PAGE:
5 July 2023
Less fuel needed thanks to Optima nozzle
Skipper Sieberen van Terwisga has been sailing with an Optima nozzle below his cement tanker MV Fenna for more than a year now. He knew what Damen Marine Components (DMC) says about its nozzle: better propulsion, less fuel consumption. But did he know that the savings would be so high? ‘Sometimes it can be as much as 30%.’
Van Terwisga apologises: he is a little hoarse. Has he been out partying? ‘No, racing’, he replies. This year he became a skipper for the committee that organises annual races of traditional Frisian sailing boats, known as ‘skûtsjes’, in the village of Eernewoude. ‘So then I sometimes have to do a lot of shouting.’
The sailing ship that he sails is a Frisian cultural heritage vessel built in 1930. The ship that Van Terwisga sails in his working life has also already reached a respectable age: the cement tanker MV Fenna dates from 1963, so has already been sailing for 60 years. Van Terwisga himself is still a young skipper, of 33.
He is also a mindful skipper, who keeps a close watch on the performance of ‘his’ Fenna and likes to compare all the figures. In the past year he has been able to do that to his heart’s content, after a DMC Optima nozzle was installed below the Fenna, in combination with a new tunnel. Would it really mean less fuel consumption?
After more than a year of sailing, he can confidently give a definitive answer to that question. ‘You bet’, he says. ‘In some situations, there’s a difference of up to 30%. On average, we realise fuel savings of 15% to 20%, which is still a great deal.’
A 60-year-old ship with a brand-new nozzle: how did that happen? ‘It started with the Hilda’, Van Terwisga explains. MTS Hilda is the other ship owned by the VOF H. Taekema, the company that Van Terwisga owns together with his wife and parents-in-law. The Hilda and the Fenna are tankers for shipping cement, sailing routes between Germany and cement plants in the northern Netherlands.
‘We came to the conclusion more than 10 years ago that the Hilda was a bit less profitable than it could be. My father-in-law responded to that by having a nozzle installed below the ship, and we were very happy with that. When we were facing the same problem with the Fenna, and gas oil price were also shooting up, we went looking for a nozzle for this ship too.’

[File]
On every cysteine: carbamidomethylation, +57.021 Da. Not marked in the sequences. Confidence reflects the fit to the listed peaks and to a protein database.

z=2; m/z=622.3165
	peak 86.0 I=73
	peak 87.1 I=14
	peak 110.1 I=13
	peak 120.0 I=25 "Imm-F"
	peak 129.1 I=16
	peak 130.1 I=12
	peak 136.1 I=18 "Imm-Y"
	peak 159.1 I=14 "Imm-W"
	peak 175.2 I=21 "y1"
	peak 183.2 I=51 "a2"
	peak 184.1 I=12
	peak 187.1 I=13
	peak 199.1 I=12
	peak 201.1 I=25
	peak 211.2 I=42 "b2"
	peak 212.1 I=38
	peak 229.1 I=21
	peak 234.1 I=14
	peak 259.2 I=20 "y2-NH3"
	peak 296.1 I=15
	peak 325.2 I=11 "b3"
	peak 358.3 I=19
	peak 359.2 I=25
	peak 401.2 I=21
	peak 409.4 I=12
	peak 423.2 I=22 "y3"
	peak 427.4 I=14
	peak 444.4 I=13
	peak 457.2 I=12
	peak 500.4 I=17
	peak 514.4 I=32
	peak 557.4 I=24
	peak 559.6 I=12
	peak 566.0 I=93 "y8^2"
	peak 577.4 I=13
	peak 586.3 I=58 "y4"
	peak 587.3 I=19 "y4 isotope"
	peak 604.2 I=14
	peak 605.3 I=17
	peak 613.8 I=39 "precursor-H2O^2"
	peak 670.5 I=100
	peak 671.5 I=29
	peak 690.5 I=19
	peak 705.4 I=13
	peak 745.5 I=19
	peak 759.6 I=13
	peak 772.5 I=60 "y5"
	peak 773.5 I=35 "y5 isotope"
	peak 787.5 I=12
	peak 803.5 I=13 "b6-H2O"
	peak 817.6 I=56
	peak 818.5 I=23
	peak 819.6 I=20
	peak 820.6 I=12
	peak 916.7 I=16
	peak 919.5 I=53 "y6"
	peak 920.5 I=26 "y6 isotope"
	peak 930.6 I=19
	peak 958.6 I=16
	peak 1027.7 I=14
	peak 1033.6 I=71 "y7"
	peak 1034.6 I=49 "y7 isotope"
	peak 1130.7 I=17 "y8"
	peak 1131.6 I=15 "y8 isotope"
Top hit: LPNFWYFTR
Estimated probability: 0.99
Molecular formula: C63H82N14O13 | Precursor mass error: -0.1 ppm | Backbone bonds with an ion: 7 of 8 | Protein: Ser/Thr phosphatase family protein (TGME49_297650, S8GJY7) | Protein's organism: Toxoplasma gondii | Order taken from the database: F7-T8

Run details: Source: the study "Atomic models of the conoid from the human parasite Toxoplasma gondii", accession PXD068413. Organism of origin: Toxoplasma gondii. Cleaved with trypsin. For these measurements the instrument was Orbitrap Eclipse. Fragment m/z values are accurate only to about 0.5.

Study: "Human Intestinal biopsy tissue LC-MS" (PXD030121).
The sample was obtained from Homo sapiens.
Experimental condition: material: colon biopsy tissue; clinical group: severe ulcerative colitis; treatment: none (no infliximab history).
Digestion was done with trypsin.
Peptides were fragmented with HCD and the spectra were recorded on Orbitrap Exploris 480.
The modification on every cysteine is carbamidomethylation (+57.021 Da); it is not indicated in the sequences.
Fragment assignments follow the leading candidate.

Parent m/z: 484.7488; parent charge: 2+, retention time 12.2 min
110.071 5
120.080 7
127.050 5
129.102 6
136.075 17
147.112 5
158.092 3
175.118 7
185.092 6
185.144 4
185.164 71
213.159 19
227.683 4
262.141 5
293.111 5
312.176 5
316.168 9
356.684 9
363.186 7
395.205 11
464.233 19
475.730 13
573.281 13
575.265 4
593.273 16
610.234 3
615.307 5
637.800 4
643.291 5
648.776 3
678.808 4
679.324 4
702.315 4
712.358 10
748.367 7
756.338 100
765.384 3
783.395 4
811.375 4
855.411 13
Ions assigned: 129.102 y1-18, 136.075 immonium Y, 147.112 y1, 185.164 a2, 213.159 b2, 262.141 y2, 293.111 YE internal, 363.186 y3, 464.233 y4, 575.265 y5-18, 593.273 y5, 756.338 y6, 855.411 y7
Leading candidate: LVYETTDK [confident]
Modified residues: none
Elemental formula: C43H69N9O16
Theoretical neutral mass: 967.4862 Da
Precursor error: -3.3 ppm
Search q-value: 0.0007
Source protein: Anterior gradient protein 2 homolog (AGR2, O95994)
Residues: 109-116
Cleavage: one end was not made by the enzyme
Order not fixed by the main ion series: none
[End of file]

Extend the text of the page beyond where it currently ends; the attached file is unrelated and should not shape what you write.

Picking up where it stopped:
Van Terwisga requested quotations from various suppliers, including DMC in Hardinxveld-Giessendam. ‘I’d almost say that was a natural choice, because DMC is a very well-known name in inland shipping, with a good reputation’, Van Terwisga says. ‘We were sent calculations, which we compared. The DMC Optima nozzle came out of that comparison as the best in terms of efficiency, returns and price-quality ratio.’
The Fenna is a relatively small single-screw vessel, 57 metres long and 7.28 metres wide, with a draught of 2.90 metres. For that reason, a choice was made for an Optima nozzle with a diameter of 1260 millimetres, considerably less than average. ‘But because of the small dimensions of our ship, we simply couldn’t fit a larger nozzle.’
That called for customisation, says Kees Oevermans, the Technical Sales manager who oversaw the process on behalf of DMC. ‘The nozzle has a length-diameter ratio of 0.4. 0.5 is more common, but there was so little space that we chose a shorter variant. A special, custom-made nozzle. Still smaller is also possible: we’ve even made ones of half a metre. And ones of up to 6 metres. There isn’t really a limit for the diameter.’
In comparison with an open screw, a nozzle requires more water while the ship is sailing. ‘With that, you actually increase pumping action’, Oevermans explains. ‘There is more thrust, so that you can either sail faster or use less fuel without changing the speed. We never make predictions about the expected fuel consumption, because that’s different for every ship. But a nozzle is certain to save you fuel.’
Van Terwisga can endorse that since the nozzle was built into the Fenna in February 2022. ‘I noticed right from the start that it makes a difference. We can now continue to sail at the same speed at a lower RPM. Sailing slowly and still maintaining thrust is what makes the difference. If we sail very stably at 10 to 11 kilometres an hour on still water, the fuel saving can go up to as much as 30%.’
On average, the Fenna realises savings of 15% to 20%. Van Terwisga would have signed up for that in advance too. ‘It means that you automatically sail more easily and calmly, because you always have the feeling that you are keeping up your speed, even when you pull back a bit on the gas. After all, you always have continual thrust. It does mean you have to adjust how you sail, but you quickly get used to that. You also have more comfort: it reduces the noise.’
An additional advantage is that it saves sailing time. ‘You remain at speed a little more stably, because you have more thrust and relatively somewhat fewer problems from situations where the speed is more restricted, for instance in shallow areas and on smaller canals or rivers.’
He can therefore recommend the Optima nozzle to other shippers, for both existing and new vessels. ‘If you are looking purely for better returns, then the nozzle is advisable’, he says. ‘We’ve demonstrably saved fuel in the past year, which is very welcome in these expensive times. The cooperation with DMC has also been excellent. They assisted us with the installation work, which we organised, and I can still always contact them for answers and advice.’
And, he says, there is another important reason for choosing an Optima nozzle. ‘Every litre of fuel that you save means fewer emissions. We all have to think about that too. And the engine now runs continually with a better load. That’s better for the environment too.’